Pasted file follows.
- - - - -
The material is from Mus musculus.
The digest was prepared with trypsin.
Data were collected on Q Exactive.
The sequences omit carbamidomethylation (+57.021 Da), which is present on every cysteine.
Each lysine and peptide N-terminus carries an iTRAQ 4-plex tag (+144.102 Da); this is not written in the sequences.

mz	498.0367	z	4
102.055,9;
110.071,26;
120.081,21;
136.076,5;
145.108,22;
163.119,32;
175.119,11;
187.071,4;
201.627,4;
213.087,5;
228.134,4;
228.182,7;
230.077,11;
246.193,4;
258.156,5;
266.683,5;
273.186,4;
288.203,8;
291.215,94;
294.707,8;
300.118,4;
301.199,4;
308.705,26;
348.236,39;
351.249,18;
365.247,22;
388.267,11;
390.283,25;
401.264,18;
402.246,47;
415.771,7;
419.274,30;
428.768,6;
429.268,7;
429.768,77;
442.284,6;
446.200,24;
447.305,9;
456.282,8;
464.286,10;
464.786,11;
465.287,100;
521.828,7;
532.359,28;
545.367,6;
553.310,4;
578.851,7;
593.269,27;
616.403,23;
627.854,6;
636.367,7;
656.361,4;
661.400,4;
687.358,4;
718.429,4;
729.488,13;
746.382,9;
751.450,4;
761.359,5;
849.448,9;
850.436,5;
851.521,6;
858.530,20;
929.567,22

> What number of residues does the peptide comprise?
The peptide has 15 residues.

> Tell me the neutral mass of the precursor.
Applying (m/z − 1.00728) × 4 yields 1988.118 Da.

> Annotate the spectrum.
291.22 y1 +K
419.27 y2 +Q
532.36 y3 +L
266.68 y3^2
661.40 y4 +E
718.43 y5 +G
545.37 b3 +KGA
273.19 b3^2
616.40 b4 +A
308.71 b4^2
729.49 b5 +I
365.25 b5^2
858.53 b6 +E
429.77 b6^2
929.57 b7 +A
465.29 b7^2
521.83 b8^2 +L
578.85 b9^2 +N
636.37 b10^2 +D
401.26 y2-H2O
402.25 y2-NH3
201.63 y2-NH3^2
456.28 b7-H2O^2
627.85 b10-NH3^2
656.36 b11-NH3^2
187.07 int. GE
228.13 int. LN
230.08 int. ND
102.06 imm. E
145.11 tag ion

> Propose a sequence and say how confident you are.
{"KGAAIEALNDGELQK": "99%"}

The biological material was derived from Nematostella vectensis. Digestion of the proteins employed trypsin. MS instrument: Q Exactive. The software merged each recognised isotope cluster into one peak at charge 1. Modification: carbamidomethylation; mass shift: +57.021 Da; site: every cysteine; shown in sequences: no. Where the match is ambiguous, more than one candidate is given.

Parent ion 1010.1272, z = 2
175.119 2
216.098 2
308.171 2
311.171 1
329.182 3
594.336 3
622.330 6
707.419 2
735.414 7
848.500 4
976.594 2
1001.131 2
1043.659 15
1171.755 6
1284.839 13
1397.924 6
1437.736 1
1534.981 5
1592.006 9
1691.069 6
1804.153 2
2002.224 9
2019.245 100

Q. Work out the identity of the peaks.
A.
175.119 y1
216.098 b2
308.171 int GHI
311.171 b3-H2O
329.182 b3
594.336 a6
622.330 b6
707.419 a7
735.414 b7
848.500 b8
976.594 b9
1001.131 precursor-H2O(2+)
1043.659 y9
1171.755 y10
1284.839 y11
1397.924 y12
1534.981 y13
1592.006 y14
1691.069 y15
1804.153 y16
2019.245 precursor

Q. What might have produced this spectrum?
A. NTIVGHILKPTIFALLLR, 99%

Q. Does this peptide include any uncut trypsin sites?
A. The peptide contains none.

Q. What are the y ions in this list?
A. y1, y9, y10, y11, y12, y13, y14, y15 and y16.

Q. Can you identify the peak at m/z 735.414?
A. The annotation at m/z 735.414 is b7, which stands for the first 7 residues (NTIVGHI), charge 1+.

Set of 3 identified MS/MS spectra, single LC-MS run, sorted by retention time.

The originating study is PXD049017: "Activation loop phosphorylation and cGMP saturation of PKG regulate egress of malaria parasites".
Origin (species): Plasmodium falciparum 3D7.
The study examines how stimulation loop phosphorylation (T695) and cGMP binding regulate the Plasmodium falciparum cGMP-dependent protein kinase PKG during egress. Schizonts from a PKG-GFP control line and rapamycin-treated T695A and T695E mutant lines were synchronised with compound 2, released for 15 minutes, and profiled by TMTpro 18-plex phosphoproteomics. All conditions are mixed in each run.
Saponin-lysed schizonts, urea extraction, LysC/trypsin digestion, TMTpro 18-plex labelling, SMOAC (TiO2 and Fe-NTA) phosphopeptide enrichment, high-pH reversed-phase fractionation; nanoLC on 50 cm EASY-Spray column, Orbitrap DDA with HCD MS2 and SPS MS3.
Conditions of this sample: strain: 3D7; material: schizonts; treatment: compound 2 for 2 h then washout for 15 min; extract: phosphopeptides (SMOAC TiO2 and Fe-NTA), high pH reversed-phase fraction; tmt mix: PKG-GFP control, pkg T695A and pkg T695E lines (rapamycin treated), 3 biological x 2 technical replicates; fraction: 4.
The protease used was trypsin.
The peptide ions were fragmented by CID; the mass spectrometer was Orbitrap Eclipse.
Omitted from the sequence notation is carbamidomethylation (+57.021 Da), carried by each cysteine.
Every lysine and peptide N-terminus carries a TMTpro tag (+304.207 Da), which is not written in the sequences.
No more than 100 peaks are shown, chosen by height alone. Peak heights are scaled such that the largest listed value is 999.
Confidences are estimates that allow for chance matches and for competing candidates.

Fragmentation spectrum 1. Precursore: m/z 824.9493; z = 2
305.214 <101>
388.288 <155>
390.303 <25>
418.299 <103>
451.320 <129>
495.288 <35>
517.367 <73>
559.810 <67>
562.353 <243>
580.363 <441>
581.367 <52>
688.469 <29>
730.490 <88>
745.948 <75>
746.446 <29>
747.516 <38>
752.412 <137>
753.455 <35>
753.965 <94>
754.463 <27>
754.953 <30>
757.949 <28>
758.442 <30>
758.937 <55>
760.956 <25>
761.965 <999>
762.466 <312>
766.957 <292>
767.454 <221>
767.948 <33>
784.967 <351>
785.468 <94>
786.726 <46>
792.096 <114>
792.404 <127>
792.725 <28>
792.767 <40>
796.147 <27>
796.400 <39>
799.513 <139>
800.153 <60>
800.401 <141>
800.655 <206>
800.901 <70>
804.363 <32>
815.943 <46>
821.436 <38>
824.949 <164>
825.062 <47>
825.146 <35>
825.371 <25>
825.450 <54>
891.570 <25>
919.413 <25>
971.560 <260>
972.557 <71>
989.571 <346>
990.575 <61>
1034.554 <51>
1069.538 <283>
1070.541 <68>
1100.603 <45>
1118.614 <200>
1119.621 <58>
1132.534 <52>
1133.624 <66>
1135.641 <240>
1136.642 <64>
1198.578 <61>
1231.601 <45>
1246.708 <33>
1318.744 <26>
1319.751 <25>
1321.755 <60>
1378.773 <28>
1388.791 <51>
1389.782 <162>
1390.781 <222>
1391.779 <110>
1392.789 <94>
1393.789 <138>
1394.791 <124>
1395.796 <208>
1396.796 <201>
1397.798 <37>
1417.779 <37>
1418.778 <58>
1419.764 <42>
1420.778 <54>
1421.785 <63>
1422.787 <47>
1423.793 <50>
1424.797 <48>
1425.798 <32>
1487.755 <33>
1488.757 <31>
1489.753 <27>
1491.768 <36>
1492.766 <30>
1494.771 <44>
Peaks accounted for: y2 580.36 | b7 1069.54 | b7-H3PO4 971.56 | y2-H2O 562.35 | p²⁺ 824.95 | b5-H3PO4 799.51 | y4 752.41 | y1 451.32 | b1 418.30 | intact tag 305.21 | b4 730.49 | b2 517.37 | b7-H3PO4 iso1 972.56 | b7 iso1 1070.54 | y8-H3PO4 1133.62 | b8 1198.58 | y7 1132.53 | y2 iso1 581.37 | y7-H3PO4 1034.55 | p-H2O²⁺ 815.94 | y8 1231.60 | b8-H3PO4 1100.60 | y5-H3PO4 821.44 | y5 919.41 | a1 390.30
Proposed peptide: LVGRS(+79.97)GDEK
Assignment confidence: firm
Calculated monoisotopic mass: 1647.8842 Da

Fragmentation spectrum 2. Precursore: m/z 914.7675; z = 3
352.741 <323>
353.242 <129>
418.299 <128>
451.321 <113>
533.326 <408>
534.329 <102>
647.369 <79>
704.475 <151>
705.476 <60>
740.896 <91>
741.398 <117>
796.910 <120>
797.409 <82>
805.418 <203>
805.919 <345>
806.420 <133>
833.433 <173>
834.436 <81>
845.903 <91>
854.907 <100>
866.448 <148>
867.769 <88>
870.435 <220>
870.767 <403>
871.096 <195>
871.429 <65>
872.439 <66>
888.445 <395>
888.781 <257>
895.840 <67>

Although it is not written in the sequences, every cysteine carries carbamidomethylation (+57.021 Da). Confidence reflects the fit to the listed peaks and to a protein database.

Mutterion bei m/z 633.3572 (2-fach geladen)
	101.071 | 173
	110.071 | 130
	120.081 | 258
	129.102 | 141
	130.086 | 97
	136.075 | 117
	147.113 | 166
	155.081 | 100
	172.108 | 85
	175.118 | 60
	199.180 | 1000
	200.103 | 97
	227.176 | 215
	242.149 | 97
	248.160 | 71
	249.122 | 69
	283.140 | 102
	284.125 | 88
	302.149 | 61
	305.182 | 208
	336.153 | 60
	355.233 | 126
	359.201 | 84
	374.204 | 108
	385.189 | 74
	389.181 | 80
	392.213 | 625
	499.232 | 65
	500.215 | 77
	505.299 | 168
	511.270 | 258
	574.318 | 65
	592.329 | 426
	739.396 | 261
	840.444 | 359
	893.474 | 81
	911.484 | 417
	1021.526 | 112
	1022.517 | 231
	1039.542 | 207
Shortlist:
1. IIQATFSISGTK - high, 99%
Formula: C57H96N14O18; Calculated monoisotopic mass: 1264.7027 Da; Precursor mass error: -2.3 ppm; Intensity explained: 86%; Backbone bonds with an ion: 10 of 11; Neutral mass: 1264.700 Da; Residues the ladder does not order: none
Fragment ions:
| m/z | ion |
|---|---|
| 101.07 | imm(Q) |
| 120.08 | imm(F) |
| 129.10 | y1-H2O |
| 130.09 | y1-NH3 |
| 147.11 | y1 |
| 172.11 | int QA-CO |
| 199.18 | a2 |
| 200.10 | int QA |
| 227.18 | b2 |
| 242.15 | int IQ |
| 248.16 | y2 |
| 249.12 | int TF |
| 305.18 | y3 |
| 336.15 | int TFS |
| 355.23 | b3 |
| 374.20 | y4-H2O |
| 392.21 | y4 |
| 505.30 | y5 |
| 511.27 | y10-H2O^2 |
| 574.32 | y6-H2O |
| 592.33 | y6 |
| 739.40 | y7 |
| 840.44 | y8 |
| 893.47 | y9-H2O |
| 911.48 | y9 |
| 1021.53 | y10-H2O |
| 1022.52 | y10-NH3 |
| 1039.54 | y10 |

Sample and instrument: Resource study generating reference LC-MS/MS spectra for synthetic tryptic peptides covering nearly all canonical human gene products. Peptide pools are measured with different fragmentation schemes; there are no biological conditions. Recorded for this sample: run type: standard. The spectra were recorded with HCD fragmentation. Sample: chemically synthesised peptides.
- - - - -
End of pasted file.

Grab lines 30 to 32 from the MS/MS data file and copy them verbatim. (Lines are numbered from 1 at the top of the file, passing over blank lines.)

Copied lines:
348.236,39;
351.249,18;
365.247,22;